I was born in June and roses are my flower. My babcia had tons of abundant and beautiful climbing huge red roses in her backyard in New Jersey. When I first purchased my 10-acre property near Tampa, Florida, I drove all the way to Eustis north of Orlando to purchase two rose bushes from an antique rosarian. Both are carefree heritage roses (before 1867) on their own root stock. One is Old Blush, a pink China climber rose (1752). The other is Louis Philippe (1834), a crimson China shrub rose with a climbing habait. It is also known as “the Florida cracker rose.” Both are considered “beginner” roses that do well in Florida’s humidity. These were totally neglected for six years and still perform beautifully.
In master gardener classes, we were taught that besides black spot and humidity, nematodes are a big problem for roses here in Florida. For this reason, the roses that grow best here are grafted onto Fortuniana root stock. The second-best option would be own root stock like knock-out, drift, and antique roses. Other root stocks that apparently don’t do well here: Dr. Huey, Multiflora, Odorata, and Manetti… so be on the lookout for the type of roots your potential rose purchases have.
I also have a few knockout roses in a peachy salmon and others in red. I have had the peach ones for at least six years. While they bloom prolifically, the bushes themselves look scraggly at times and the leaves get blackspot in the summer, although right now the leaves are perfect! One of them I transplanted in the middle of June because the lemongrass took it over. I thought for sure it was a goner but, to my amazement, it is alive and well! I do have to cut these back to encourage more branching and to remove dead canes.
Some of my favorite tough and carefree roses are drift roses. They grow 1-2 feet tall and 3 feet wide, great at the front/middle of a border. They have massive clumps of blooms that deadhead themselves and smell heavenly. Here are the coral pink ones in the sun garden.
I also have magenta drift roses and salmon drift roses. Here are white ones at the edge of my moon garden:
Well, I have caught the “rose bug” again. I ordered three mutabilis roses from the same farm where I purchased the antique roses 15 years ago. However, they have not been responsive despite having sent a confirmation on the order. Multiple emails to them came back undeliverable over several months. Multiple phone calls and voice mails yielded no response. I waited three months for roses that never came. While we were in Orlando for the Paul McCartney concert, we drove to the rose farm to assess the situation and to take home the three mutabilis.
The farm was a disaster. The landscape roses were all dead and the front yard was horribly overgrown. It was not the same beautiful dream rose and herb farm of the 50-year old woman who had a sparkle in her eye when you talked to her about roses a decade and a half earlier. Back then, she was excited to tell us her story of taking the leap from the corporate world to living her passion gardening herbs and roses. It was now in shambles. The husband was outside having a cigarette quite perturbed we pulled into the driveway of what we had known to be a farm where the public used to be welcomed. When I explained to him that I had waited 3-months for roses I ordered online from them and we lived 2.5 hours away, he simply gave me his phone number and told me he was on lunch break and had to go back in. He said he was unsure of their inventory and his wife was busy. And so we left empty handed. I texted him so he would remember to have his wife call me. She texted once and I never heard from them again…ghosted.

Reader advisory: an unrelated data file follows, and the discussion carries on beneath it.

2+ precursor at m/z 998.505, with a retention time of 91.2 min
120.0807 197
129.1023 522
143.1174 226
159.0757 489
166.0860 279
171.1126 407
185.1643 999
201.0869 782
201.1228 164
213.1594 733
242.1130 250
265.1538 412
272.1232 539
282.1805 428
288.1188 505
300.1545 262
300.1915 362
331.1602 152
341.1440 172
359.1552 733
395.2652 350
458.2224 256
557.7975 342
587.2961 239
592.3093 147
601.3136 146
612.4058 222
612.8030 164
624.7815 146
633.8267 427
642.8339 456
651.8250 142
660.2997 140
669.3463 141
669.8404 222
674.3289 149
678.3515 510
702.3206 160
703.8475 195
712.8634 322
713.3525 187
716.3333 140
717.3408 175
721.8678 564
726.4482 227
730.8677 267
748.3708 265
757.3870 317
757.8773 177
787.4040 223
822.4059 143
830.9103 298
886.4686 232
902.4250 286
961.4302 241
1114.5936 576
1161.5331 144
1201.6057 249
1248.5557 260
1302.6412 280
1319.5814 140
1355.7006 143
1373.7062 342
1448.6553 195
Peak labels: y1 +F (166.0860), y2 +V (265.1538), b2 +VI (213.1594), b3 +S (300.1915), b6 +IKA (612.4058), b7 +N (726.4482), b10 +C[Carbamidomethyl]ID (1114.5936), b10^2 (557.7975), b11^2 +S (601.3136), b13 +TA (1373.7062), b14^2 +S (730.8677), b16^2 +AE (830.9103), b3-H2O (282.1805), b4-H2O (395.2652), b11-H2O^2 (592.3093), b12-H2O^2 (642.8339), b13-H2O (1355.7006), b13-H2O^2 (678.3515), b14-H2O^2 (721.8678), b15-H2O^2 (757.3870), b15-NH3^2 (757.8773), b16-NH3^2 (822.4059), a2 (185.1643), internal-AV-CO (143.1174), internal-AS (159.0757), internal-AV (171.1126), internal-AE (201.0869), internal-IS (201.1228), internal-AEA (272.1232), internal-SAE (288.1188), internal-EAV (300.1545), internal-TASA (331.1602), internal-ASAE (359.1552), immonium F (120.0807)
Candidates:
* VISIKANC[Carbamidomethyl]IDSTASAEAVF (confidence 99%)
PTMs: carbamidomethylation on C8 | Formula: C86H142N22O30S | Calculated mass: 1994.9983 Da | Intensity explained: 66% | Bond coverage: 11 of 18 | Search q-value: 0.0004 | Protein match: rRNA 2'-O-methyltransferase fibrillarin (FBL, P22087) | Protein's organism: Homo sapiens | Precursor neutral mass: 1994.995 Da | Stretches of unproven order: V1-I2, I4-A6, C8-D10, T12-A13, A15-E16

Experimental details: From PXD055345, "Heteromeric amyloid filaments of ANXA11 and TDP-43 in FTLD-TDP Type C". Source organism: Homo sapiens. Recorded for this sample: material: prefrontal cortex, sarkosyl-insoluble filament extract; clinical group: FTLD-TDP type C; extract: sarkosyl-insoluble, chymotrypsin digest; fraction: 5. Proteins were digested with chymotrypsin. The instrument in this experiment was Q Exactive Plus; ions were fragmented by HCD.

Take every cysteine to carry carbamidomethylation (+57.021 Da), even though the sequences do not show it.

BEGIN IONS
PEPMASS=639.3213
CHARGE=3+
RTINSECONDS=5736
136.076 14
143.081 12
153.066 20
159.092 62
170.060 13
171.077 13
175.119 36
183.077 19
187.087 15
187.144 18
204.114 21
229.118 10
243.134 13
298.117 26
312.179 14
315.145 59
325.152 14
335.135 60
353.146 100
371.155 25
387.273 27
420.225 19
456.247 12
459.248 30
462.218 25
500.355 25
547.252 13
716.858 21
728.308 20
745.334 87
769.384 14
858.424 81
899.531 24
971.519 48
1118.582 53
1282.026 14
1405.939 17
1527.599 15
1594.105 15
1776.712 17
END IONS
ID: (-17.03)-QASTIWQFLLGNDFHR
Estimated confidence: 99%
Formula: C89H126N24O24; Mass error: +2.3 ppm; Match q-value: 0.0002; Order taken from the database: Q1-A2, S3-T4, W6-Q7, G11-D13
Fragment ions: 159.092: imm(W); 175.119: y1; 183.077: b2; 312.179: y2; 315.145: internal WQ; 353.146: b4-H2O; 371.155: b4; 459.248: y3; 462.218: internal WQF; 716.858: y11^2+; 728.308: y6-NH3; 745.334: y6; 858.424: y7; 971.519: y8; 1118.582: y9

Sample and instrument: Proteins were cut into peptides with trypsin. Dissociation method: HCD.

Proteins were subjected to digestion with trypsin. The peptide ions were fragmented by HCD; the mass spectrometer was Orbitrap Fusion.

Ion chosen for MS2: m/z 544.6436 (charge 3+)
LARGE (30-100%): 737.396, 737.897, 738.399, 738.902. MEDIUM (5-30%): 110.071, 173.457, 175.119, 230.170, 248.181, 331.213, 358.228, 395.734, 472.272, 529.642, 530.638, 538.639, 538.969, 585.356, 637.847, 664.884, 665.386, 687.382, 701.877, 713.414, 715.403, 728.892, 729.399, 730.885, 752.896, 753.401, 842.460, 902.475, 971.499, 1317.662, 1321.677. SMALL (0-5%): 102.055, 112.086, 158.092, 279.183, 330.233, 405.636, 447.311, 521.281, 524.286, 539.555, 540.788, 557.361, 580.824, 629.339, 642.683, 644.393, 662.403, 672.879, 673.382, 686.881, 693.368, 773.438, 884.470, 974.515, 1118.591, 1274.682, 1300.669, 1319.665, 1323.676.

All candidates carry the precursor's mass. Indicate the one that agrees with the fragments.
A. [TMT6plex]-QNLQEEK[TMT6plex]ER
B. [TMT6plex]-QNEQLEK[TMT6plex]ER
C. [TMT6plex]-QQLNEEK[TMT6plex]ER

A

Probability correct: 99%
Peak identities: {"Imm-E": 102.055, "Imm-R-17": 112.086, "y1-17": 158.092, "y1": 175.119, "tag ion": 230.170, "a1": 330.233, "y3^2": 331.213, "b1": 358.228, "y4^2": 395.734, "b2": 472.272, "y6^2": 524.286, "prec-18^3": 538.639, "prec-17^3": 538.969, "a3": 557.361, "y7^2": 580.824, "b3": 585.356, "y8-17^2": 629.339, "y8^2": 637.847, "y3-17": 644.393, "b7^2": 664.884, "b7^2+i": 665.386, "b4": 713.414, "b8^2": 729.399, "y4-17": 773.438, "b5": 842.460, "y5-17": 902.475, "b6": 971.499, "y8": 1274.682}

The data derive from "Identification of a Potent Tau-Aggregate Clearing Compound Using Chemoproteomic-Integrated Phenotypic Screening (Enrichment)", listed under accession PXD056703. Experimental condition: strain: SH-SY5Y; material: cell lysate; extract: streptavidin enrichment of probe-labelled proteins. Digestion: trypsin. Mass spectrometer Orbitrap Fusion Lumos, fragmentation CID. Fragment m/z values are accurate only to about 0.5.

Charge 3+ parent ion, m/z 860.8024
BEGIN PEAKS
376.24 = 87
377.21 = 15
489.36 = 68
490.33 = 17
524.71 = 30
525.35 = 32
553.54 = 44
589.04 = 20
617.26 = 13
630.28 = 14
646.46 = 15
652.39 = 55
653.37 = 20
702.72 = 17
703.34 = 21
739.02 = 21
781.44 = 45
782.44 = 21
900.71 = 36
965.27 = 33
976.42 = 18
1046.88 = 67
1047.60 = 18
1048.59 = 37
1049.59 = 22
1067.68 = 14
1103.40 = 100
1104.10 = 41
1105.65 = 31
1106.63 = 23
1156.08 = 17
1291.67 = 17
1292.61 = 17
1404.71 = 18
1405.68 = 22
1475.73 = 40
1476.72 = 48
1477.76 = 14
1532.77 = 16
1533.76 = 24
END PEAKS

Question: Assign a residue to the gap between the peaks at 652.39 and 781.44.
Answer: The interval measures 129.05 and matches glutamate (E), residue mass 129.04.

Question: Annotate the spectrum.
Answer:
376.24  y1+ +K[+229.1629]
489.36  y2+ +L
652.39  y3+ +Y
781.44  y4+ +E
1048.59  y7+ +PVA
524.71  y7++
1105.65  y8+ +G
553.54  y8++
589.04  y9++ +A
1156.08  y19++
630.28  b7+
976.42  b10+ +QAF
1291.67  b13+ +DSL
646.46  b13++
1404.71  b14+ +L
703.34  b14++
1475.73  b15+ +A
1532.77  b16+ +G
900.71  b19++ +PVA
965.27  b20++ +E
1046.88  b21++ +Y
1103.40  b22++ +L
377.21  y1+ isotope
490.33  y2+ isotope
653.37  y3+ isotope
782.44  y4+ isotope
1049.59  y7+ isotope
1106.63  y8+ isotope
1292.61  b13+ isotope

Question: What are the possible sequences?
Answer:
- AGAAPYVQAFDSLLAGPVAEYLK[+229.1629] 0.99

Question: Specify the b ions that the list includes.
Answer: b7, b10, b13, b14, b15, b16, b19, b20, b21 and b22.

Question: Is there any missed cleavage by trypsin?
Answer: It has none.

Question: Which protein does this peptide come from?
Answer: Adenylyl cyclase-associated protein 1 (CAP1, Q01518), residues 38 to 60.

Still on a quest for these fun, colorful shrubs, I searched, and searched, and searched online and everyone was out of stock… except Heirloom Roses in Oregon. I really wanted stock that was born and raised in Florida. I kept checking with a vendor in Newberry near Gainesville but came up empty handed. I became frustrated that these beauties seemed to vanish off the face of the earth (at least in June and July when vendors set their stock to zero not wanting to ship them in 90-degree weather). Some of the vendors said the product was “discontinued” and didn’t explain why. Heirloom Roses are quite expensive (twice the cost of other vendors) but I had no other option. At least, when they arrive, I would have the experience of purchasing from them in August.
I have a design plan in mind that required three bushes but didn’t want to purchase three mutabilis at that price. So, I looked up the best roses for Florida according to the IFAS web site and ordered Mrs. B. R. Cant, Duchesse de Brabant, and Belinda’s Blush from Antique Rose Emporium in Mississippi. Silly me, I got the vendor names mixed up and thought I was ordering from Rose Petals Nursery in Newberry, Florida. Oh well, I will surely make the 2-hour trip up there when the weather cools. I also found another Florida antique rose dealer near Ft. Pierce I would like to visit.
I have so many more roses on my wish list. Here is a list of roses, from my research, that may do well in our humid, sandy, nematode riddled conditions. I haven’t verified all of these myself. These names were researched from IFAS, Florida Rose Societies, and Nurseries in Florida that specialize in growing roses here.
Mrs. B. R. Cant
Dames De Chennonceau
Mrs. Josephine Schwartz
Olivia Rose Austin
Gartendirektor Otto Linne
Touch of Class
Our Lady of Guadalupe
Easy Does It
Mademoiselle de Enfert
Mme Alfred Carriere
Mademoiselle Antoine Mari
Sir Thomas Lipton
Souvenir De St. Anne’s
My Lady Barbara
Tin Can Derby
Marie Van Houtte
Duchess De Brabant
Souvenir de la Malmaison
Mrs. Dudley Cross
Princs Charlene deMonaco